As a parent, you’re all too familiar with the myths you tell your children to persuade them to do what you want. For example, you might tell your daughter to eat her Brussel sprouts if she wants curly hair. Or for your son, you might mention that if he crosses his eyes too much, they will stay permanently crossed. While these myths are relatively harmless, other myths can do far more damage.

There are certain falsehoods that you and your children might still believe regarding their health, more specifically their brain health and how it relates to concussions. With the rate and the conversations about these traumatic brain injuries on the rise, the myths regarding concussions abound. Not knowing fact from fiction about concussions could mean the difference between a sound recovery and permanent brain damage.

Myth #1: You have to be hit in the head to sustain a concussion.

False. While the majority of concussions do involve a blow to the head or hitting the head on or against an object, this isn’t always the case. It is possible to sustain a concussion if the head moves rapidly or changes direction quickly. An example might be a football player who is running full speed in one direction and is tackled in the chest. The impact abruptly stops his forward momentum causing his head to snap forward quickly.

Myth #2: You have to be knocked out to sustain a concussion.

False. Fewer than 10 percent of concussions result in the person being knocked unconscious. And signs and symptoms can vary dramatically from person to person. In some cases, your child might only experience a headache, but if it occurs after a blow to the head, that could be a sign of a concussion. In the same vein, if your child does lose consciousness after a blow to the head, it’s safe to say he or she has suffered a concussion.

Myth #3: A concussion is simply a bruised brain.

False. A concussion is a functional injury, meaning it affects how the brain works. This explains why concussion sufferers have difficulty remembering, trouble reasoning and concentrating, and generally feel sluggish. If your child tells you that they just got ‘their bell rung’ or ‘got dinged,’ these are indications that they were probably hit in the head. As a parent, this type of explanation should not be treated lightly, and your child needs to be evaluated by a doctor promptly.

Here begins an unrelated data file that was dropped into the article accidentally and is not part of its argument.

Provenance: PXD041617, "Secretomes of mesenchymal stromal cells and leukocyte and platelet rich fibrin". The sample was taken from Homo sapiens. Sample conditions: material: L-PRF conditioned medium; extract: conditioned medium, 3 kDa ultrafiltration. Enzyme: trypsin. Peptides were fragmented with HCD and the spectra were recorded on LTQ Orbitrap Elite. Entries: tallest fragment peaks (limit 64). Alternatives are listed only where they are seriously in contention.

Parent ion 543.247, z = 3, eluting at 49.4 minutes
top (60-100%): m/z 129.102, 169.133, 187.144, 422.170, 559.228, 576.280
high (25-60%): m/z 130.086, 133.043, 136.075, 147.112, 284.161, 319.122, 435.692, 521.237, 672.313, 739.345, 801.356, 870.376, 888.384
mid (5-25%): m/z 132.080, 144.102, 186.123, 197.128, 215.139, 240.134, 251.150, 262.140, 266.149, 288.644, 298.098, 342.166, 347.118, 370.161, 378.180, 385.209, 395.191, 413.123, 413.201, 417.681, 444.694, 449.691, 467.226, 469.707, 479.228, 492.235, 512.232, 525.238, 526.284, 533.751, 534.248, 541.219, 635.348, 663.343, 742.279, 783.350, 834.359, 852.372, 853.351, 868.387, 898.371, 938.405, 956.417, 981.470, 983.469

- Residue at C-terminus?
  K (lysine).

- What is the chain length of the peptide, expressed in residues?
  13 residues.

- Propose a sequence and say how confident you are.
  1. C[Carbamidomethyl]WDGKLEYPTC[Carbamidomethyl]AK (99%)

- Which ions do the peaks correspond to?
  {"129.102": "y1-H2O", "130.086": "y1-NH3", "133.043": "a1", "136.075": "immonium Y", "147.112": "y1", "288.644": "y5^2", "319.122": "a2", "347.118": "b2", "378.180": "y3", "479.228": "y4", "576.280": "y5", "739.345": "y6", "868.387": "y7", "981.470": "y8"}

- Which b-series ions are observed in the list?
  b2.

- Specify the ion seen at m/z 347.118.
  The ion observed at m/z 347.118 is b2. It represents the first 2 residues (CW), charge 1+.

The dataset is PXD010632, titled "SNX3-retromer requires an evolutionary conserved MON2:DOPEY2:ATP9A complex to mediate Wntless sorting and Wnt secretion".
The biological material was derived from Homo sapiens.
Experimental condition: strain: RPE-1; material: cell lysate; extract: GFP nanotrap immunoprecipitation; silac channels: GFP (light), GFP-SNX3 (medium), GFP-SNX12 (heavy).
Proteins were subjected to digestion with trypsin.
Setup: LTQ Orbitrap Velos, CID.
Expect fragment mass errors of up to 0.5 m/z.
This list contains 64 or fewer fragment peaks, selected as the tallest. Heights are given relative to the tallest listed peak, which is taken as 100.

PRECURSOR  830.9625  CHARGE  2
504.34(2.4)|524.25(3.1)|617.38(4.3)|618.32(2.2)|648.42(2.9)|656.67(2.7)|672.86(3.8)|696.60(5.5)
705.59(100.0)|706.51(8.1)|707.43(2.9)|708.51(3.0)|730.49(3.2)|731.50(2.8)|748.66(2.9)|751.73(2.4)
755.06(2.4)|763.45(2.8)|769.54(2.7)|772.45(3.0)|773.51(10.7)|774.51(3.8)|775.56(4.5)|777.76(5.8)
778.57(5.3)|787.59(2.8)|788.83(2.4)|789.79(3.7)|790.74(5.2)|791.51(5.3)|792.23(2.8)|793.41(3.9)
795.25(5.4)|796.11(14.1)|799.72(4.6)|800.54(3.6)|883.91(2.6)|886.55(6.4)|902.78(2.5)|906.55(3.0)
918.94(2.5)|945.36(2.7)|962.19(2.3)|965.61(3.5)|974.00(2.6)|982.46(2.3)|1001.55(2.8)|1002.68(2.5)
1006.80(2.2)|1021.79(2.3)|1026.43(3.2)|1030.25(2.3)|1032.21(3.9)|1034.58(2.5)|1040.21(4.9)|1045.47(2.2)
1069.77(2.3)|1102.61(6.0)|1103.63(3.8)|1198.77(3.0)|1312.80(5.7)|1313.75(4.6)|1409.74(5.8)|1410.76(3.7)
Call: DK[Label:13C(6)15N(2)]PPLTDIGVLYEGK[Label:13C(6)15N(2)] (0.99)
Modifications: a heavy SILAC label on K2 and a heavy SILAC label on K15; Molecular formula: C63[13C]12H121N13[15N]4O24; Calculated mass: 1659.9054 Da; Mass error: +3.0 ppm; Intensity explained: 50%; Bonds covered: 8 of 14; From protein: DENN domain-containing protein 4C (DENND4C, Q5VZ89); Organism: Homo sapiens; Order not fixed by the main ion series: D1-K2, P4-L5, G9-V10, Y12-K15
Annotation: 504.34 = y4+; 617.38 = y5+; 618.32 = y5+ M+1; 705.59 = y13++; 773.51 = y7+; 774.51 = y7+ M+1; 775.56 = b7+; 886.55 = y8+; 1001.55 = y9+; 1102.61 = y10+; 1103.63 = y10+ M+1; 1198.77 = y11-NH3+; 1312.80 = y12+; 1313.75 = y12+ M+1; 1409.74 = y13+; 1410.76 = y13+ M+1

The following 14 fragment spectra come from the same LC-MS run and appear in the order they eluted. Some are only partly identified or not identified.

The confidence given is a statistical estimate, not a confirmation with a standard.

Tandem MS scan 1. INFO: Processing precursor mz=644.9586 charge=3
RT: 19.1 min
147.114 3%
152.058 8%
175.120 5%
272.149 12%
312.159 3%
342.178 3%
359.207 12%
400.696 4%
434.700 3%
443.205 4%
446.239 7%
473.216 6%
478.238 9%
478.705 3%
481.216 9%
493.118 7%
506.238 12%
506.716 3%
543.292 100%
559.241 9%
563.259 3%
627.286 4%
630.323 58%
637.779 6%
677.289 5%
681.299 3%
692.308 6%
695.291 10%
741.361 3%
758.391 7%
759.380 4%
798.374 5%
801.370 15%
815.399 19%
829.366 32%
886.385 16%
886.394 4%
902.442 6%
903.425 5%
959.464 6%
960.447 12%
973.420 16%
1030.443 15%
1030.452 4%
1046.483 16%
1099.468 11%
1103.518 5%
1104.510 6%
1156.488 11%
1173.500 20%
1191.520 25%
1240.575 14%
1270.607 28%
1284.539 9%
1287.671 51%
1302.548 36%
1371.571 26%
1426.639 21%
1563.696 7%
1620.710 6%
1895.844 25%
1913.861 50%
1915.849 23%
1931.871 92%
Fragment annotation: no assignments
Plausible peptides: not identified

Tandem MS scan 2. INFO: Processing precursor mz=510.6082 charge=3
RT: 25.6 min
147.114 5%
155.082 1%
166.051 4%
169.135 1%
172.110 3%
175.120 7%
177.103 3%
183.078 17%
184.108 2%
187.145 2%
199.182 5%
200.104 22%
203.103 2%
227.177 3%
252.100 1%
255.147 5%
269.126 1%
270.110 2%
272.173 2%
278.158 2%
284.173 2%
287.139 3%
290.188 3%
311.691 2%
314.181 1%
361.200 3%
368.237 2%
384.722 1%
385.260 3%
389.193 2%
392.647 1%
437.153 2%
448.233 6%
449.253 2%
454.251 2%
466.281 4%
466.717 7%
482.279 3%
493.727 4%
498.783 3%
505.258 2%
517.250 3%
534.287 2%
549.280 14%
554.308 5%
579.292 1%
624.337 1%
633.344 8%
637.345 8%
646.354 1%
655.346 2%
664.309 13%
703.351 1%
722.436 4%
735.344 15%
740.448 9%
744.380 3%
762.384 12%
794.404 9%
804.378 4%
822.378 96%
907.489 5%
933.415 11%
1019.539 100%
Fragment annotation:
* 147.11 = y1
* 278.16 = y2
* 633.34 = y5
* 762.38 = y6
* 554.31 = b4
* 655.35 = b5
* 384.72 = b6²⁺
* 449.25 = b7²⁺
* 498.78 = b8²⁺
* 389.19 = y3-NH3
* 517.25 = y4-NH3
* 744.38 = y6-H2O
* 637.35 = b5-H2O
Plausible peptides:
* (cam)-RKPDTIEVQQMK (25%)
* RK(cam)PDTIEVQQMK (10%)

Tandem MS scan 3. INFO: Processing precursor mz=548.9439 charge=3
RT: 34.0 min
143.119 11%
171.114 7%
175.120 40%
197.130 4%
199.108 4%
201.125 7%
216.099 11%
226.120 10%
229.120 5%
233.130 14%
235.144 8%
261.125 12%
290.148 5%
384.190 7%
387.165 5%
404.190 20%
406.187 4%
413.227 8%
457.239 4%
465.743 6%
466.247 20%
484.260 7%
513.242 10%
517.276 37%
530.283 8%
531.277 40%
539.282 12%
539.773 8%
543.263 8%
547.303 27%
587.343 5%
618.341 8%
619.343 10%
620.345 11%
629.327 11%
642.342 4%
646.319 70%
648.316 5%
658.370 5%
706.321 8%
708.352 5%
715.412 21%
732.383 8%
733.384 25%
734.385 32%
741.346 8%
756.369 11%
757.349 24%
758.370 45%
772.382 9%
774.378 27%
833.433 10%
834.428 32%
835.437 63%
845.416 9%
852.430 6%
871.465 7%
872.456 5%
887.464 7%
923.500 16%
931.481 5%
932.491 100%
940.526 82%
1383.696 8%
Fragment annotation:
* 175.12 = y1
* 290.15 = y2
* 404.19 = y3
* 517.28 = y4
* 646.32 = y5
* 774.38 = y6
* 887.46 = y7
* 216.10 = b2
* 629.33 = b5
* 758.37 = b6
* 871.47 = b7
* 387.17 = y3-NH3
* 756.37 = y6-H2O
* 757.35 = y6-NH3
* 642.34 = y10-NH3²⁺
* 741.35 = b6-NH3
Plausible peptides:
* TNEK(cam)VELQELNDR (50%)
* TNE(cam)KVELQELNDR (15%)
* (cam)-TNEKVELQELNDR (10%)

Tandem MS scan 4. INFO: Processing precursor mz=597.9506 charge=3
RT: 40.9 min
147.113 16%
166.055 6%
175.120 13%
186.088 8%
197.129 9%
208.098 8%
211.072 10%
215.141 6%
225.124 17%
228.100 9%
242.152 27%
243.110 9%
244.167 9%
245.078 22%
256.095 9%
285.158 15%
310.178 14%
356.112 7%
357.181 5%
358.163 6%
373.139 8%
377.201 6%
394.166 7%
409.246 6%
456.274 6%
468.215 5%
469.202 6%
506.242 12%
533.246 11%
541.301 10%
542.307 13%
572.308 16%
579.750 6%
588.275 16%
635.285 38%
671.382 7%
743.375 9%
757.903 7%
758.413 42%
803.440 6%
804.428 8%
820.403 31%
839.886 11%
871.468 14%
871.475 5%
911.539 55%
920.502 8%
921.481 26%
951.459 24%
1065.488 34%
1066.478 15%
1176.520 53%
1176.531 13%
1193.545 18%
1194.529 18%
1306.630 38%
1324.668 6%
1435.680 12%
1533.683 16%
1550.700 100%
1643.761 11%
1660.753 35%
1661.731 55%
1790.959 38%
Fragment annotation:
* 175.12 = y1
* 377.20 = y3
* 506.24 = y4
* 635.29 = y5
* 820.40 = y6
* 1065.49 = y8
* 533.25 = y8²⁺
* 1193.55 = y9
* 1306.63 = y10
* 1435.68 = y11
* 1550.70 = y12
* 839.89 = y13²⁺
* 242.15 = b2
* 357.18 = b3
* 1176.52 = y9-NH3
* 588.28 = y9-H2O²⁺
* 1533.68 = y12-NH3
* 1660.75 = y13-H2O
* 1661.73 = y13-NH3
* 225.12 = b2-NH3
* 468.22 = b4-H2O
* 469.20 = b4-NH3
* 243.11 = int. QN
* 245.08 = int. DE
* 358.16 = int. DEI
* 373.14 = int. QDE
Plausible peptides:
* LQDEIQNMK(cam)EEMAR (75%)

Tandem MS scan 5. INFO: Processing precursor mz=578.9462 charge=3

Myth #4: The symptoms of a concussion begin as soon as the athlete is hit on the head.

Not always. The symptoms of a concussion may begin immediately after your child suffers a head injury, but they could also emerge 24 to 48 hours later. An athlete might sustain a head injury and walk off the field feeling fine. However, they might experience nausea and sensitivity to light, symptoms common for concussion, the next morning.

Myth #5: The concussion CT scan came back normal, so my child can return to play.

False. Remember, a concussion is a functional brain injury so the damage cannot be spotted on a CT scan (also known as a CAT scan). Nor can a concussion be seen on an X-ray or MRI. These types of diagnostic tests are used to determine if your child is suffering from further complications of a concussion, such as bleeding in the brain. Diagnosing a concussion depends on the how the injury was sustained and the signs and symptoms your child exhibits.

Myth #6: My child’s headache is gone. It’s safe for them to return to play.

False. A headache is only one of the many symptoms of a concussion. There are a variety of other symptoms that can persist even after your child’s headache abates. In fact, the symptoms of a concussion can completely disappear after one week, but the brain may still take many weeks to heal. This is where post-concussive cognitive testing is helpful in determining how your child’s brain is healing, provided he or she has already undergone cognitive baseline testing. While this type of testing isn’t the only determining factor in a child’s return-to-play decision, it is incredibly helpful. Ultimately, it’s the doctor that makes the final judgement on whether your child may resume normal activities.

Myth #7: There is protective equipment that can prevent concussions.

False. There is no scientific evidence that any specific piece of equipment can prevent a concussion. However, there are certain helmets, add-ons and other head gear that can lessen the impact of a concussion. Whether it’s for hockey, football or even baseball, helmets are designed to prevent skull fractures — not concussions. This doesn’t mean that you should discard your child’s helmet. On the contrary, a properly fitted helmet should be worn at all times when playing certain sports to ensure your child’s head is protected.

The greatest myth of all…

The myths listed above are only some of the most common falsehoods about concussions and post-concussion care. Perhaps the most important myth that must be discredited is myth number eight: a child’s brain is similar to that of an adult’s.

False. The human brain continues to develop until a person reaches age 25. This explains why adults can recover from concussions much sooner than children. This is also the reason why young people are far more prone to this type of traumatic brain injury than adults. As a parent, it is your obligation to ensure that you know fact from fiction regarding concussions, so that your child can play safely and securely.